Washita stones work similar to above, however, due to their coarser composition they are able to fulfill a more aggressive role easier but not get as far on the fineness/keenness scale. No matter how you surface condition a Washita stone, it would be very difficult to get a satisfactory razor edge off a Washita stone. However, they perform very well for early knife and tool work due to their more aggressive nature.

Arkansas and Washita stones can be used with water or oil but are traditionally used as oilstones. Per the method of focusing on surface conditioning, the oil allows you to get the stone to act even finer than usual for the stones conditioned level. If you are looking for a finer level of sharpening/honing and do not wish to use oil, running water is a viable but not as effective substitute.

Arkansas Variants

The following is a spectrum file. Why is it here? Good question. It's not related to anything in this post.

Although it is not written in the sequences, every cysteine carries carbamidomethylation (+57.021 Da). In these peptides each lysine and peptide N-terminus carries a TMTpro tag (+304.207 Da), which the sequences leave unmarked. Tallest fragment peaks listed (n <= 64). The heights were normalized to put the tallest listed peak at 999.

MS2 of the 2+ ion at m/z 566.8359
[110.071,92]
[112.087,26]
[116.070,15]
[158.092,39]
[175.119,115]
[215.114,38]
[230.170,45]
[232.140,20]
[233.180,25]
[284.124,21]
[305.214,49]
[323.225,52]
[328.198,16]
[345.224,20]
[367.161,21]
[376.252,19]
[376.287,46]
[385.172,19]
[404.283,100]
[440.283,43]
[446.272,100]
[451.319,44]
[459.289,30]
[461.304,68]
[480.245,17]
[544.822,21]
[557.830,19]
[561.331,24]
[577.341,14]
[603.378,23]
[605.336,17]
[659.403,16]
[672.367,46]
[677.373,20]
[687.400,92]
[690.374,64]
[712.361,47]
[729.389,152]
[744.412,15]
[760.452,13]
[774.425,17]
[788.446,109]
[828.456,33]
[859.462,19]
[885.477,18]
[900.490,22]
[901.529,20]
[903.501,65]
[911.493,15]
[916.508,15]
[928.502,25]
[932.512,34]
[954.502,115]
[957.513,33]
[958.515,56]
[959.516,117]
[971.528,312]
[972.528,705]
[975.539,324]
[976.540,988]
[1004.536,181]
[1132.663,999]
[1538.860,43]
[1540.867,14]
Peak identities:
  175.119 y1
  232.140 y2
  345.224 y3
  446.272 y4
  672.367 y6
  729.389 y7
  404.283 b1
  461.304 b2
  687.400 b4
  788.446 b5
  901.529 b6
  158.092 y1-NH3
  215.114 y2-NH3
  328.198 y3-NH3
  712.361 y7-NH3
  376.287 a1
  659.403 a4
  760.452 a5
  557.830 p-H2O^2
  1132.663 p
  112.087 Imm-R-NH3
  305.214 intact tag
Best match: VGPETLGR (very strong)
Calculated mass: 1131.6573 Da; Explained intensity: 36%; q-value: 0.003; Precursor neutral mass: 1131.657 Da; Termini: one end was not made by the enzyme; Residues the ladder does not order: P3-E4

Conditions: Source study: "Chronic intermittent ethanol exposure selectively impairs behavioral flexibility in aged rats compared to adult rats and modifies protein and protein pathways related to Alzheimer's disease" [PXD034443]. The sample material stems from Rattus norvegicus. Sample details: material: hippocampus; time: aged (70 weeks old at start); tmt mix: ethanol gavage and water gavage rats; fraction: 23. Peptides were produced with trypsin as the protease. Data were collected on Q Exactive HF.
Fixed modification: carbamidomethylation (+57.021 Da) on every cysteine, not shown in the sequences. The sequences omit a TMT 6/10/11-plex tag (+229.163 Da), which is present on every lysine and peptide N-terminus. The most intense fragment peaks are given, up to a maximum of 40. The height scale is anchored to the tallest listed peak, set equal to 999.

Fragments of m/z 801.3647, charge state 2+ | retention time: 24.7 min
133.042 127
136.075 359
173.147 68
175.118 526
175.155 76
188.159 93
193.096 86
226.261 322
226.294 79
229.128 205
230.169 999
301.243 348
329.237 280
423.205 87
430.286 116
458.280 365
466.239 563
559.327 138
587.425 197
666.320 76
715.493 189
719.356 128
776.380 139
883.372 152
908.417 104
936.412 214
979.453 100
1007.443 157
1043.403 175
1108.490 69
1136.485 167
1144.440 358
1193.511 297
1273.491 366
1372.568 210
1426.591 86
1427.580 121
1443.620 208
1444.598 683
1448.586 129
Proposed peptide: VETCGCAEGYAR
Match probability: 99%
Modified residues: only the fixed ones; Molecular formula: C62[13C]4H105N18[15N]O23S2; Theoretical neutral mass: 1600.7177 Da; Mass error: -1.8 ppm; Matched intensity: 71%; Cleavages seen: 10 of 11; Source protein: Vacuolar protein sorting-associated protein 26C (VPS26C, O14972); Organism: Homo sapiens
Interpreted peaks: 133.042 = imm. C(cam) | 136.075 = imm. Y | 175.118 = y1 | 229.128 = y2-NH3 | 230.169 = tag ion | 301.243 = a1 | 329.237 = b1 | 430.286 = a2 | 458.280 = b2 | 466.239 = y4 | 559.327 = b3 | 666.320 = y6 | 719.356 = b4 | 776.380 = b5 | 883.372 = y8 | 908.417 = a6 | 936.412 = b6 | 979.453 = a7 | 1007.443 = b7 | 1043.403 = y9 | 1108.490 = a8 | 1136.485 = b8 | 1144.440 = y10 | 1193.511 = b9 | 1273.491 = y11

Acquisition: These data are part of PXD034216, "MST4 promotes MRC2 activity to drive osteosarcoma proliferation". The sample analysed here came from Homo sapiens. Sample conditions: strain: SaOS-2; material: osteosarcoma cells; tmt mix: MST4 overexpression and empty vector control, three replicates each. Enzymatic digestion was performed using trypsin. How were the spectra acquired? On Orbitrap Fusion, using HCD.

• Soft
    • The softer variant with a medium grain, better utilized for tools and bevel setting. This will pull metal the fastest of all the Arkansas stones. It is the most popular and price efficient version.
    • Analogous Grit: 600-800
Credit: Ken Hamaker
Credit: Ken Hamaker
  • Hard
    • The harder variant with a finer grain, better utilized for polishing or honing. This is often referred to as “White Hard”. This does not mean though that all Hard Arkansas is actually pure white.
    • Analogous Grit: 800-1500
  • True Hard
    • This is the step up from the standard hard variant, being a finer grade. It is often a muti-colored translucent.
    • Analogous Grit: 2000+
Credit: Ken Hamaker
Credit: Ken Hamaker
  • Hard Black / True Hard Black
    • Functionally a version of Hard which is deep black. It is of a finer grit than standard Hard and inline with the True Hard and Translucent styles in use. Hard Black or Black is not the same as “Surgical Black” – covered below.
    • Analogous Grit: 2000+
  • Translucent Arkansas and Surgical Black
    • A color variation of True Hard which results in a uniform translucent shade of gray, white, yellow, brown, black, or pink. Surgical Black is the name for the Black Variant and is often sought after and sometimes claimed to be the keenest of the Translucent options though not a lot of proof exists for this. In general, these are considered superior to the True Hard Arkansas but often perform very similar.